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David Oberhollenzer b67b00ac6f Update documentation
Signed-off-by: David Oberhollenzer <david.oberhollenzer@tele2.at>
2018-11-23 22:22:50 +01:00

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Static Network Configuration

The default configuration provides multiple services that perform network initialization and static configuration using helper scripts that require programs from the iproute2 package.

Configuration files are typically stored in /etc/netcfg/ (depending on configure options).

Please note that the loopback device is treated specially and not included in any of the network configuration outlined below. The loopback device is brought up and configured by a dedicated service long before the network configuration is done.

Interface Renaming

If the ifrename service is enabled (it is disabled by default), network interfaces are renamed based on a rule set stored in the file ifrename. The file contains comma separated shell globing patterns for the current interface name, MAC address and a prefix for the new interface name.

For each network interface, rules are processed top to bottom. If the first two globing patterns apply, the interface is renamed. Interfaces with the same prefix are sorted by mac address and a running index is appended to the prefix.

If none of the rules apply, the interface name is left unchanged.

The intent is, to provide a way to configure persistent, deterministic names for at least all network interfaces that are permanently installed on a board.

Extension cards or external network adapters should be given a different prefix to avoid changes in the order as they come and go.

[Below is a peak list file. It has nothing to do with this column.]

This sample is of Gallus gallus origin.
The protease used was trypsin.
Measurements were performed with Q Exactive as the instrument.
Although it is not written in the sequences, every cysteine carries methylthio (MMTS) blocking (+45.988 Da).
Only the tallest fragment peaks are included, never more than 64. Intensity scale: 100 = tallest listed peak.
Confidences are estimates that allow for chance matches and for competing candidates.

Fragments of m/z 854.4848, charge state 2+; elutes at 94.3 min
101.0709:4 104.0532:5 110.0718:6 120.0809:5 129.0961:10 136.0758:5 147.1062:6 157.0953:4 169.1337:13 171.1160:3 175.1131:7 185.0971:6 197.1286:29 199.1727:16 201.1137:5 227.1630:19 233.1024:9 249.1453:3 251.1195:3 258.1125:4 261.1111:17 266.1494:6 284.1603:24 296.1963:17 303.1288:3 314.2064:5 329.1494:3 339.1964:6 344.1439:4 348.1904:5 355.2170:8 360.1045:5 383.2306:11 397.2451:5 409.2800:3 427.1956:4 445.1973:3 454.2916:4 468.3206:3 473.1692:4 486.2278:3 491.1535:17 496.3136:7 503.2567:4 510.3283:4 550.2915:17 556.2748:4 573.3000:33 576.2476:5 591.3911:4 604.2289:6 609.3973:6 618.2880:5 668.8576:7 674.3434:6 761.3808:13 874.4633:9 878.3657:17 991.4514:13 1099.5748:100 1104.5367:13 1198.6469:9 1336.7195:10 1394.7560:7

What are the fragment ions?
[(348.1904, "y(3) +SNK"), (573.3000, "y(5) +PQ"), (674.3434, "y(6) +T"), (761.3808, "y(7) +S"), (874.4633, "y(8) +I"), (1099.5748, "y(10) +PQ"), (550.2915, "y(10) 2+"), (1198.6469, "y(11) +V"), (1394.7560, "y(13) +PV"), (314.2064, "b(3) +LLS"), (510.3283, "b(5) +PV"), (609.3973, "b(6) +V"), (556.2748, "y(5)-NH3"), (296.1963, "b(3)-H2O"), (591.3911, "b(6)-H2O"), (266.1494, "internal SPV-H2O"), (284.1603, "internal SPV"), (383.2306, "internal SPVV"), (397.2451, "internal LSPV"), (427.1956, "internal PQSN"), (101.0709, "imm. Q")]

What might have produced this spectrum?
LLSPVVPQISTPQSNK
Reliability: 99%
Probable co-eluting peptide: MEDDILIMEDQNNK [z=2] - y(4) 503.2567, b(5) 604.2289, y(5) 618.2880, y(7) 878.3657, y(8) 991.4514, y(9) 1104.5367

Interface Configuration

After interface renaming, for each network interface, the configuration path is scanned for files with the same name as the interface.

Each successfully found configuration file is processed line by line, top to bottom. Each line may contain a keyword, followed by multiple arguments.

The following keywords can be used to add IPv4 or IPv6 network addresses to an interface:

  • address
  • addr
  • ip
  • ip6
  • ipv6

Those commands are expected to be followed by an IPv4 or IPv6 address and network mask.

Furthermore, the following commands can be used for configuring interface parameters:

  • arp {on|off}
  • multicast {on|off}
  • mtu <value>
  • offload [rx {on|off}] [tx {on|off}] [sg {on|off}] [tso {on|off}]
  • offload [gso {on|off}] [gro {on|off}] [lro {on|off}] [rxvlan {on|off}]
  • offload [txvlan {on|off}] [ntuple {on|off}] [rxhash {on|off}]
  • offload [ufo {on|off}]

Route Configuration

After interface configuration is done, routes and rules are restored from a file named routes in the same configuration path.

The file may contain lines starting with route or rule. Everything that follows is passed on to ip route add or ip rule add respectively.

Net Filter Tables

An additional service is provided that restores the nft rule set from /etc/nftables.rules.

DHCP based network configuration

If the configure option --enable-dhcpclient is set, two services are added. The service dhpcdmaster launches a global dhcpcd instance.

For each port that should be configured via DHCP, the service dhcpcd needs to be enabled manually with the port name as argument. The service the runs after the master service and sends a signal to the master to operate on that port.